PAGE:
- In a recent webinar, Performit examines the current state of mocap, emphasizing the importance of capturing high-quality RAW mocap data.
Motion capture may have brought to life the Na’vi in Avatar for multi-billion dollar success but creating realistic motion is always a challenge and perfect data is a myth. What’s more, no one outside of Marvel or James Cameron has the budget for the most high-end systems or the time to work with them.
As Jon Dalzell, co-founder of the British-based developer Performit Live, explains in a webinar, traditionally there are two ways to capture motion.
You can use generic motion capture libraries, which involves searching for assets and paying a royalty fee for use. You then would need to adjust every animation for cohesion and manually keyframe any missing motion.
Or you can originate a location-based shoot, which entails everything from sourcing talent to hiring technical support, while typically waiting for days for the capture data to be processed.
All techniques, including top-of-the-range studio-based models using advanced camera tracking and markers, generate imperfect or noisy data that needs to be cleaned up.
Foot slide, for example, is a common issue where an animated character’s feet appear to slide or glide across the floor, instead of having a firm, realistic contact. This problem occurs due to inaccurate capture or translation of motion data onto the character model. It can also result from inadequate synchronization between the captured motion data and the animation rig, due to imprecise calibration.
Facial capture technology in mocap studios involves tracking dots on the actor’s face using infrared light. Dalzell notes that the number of cameras and their proximity to the actor affect the accuracy of the subtle movements captured in 3D space.
Studios must procure specialized cameras to detect markers on the motion capture suits, converting physical movements into digital data. Commercially available camera systems can cost upwards of $250,000 — custom systems used by large studios likely cost even more.
Those suits are also expensive. They are embedded with sensors, crucial for capturing the essence of human motion. A $2,500 suit is considered cheap, with many camera-based options costing more than $15,000 each.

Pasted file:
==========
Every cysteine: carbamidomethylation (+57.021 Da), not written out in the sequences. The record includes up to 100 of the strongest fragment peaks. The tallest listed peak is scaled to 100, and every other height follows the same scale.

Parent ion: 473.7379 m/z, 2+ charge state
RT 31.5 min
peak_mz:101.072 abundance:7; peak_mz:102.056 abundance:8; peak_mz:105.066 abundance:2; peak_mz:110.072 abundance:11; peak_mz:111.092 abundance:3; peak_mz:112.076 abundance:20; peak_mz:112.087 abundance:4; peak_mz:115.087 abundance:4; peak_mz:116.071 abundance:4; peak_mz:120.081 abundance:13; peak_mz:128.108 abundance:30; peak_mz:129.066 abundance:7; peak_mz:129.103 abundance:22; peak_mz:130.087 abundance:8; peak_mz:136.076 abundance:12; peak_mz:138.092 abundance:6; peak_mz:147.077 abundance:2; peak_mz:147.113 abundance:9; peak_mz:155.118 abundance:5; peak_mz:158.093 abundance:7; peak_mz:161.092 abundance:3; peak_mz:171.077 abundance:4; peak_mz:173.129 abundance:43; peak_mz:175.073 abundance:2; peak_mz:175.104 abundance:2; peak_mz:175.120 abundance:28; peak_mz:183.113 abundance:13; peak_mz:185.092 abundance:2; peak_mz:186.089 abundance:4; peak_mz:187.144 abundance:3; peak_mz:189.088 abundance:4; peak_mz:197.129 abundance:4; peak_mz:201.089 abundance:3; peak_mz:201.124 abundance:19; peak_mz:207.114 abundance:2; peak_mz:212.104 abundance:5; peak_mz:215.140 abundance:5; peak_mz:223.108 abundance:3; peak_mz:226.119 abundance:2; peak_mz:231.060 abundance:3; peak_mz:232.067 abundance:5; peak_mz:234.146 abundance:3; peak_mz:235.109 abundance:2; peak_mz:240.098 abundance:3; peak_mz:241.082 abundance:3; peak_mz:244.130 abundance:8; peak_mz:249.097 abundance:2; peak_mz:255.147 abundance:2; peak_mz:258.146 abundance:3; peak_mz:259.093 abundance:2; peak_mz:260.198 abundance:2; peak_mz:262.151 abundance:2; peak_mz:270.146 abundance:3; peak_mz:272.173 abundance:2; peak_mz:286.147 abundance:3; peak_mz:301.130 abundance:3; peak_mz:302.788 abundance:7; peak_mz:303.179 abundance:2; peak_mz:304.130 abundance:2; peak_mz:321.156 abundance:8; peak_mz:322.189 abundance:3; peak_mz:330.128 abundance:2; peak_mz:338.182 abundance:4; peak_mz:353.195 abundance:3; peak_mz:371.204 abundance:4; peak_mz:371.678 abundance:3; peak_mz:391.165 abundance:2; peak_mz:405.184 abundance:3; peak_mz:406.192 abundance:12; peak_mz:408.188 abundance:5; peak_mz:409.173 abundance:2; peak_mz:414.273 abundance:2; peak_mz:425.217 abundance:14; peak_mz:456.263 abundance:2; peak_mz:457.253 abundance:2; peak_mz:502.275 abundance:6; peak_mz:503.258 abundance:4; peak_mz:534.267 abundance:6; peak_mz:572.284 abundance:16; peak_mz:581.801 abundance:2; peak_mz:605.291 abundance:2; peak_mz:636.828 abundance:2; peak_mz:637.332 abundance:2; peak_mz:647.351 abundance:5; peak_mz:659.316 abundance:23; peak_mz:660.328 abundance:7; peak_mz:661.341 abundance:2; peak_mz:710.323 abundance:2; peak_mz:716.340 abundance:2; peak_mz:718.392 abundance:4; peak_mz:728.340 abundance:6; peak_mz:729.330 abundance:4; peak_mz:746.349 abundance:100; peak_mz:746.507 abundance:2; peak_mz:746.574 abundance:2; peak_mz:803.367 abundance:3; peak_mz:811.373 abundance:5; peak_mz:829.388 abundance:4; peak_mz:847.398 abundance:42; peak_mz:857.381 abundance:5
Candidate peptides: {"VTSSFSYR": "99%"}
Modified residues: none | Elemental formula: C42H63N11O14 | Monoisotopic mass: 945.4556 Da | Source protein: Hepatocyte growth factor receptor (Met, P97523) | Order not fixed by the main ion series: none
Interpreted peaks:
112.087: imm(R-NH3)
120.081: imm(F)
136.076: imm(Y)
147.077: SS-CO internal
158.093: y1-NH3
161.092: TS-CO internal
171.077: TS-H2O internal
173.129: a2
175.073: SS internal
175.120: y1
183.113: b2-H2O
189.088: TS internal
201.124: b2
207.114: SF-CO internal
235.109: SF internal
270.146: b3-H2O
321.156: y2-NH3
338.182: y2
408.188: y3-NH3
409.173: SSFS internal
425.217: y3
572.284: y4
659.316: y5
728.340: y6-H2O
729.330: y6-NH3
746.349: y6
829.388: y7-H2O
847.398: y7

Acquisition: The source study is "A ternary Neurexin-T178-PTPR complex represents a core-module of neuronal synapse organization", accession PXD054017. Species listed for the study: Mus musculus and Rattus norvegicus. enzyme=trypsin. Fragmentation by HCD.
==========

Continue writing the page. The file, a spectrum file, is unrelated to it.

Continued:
Alongside these, there’s the software to process and convert raw motion data for animators to work with.
“To capture your vision, you need to be able to create authentic motion,” Dalzell says. “Researching, organizing and producing motion capture takes time and money, often leaving you working against the clock.”
He claims the high attrition rate in the industry, with 90% of animators citing high stress and burnout, meaning there’s a need for more efficient and effective working processes and methods.
(That’s where Performit Live comes in. “Our platform digitally connects you seamlessly with highly skilled professional performers wearing our smart motion capture system enabling you to direct the performer through remote rehearsal, capturing the exact moves you need and downloaded to you in seconds.”)
“Wearable technology will have a renaissance with advancements in fabrics and electrical integration,” Dalzell says. “You will be able to capture motion data in any location without cables or limitations.
Wearable technology like Performit’s can store motion data locally and upload it to the cloud when a connection is available, “allowing for unique and nuanced captures of elite performers in their real environments.”
Performit reports that they are developing technology for multi-performer remote production.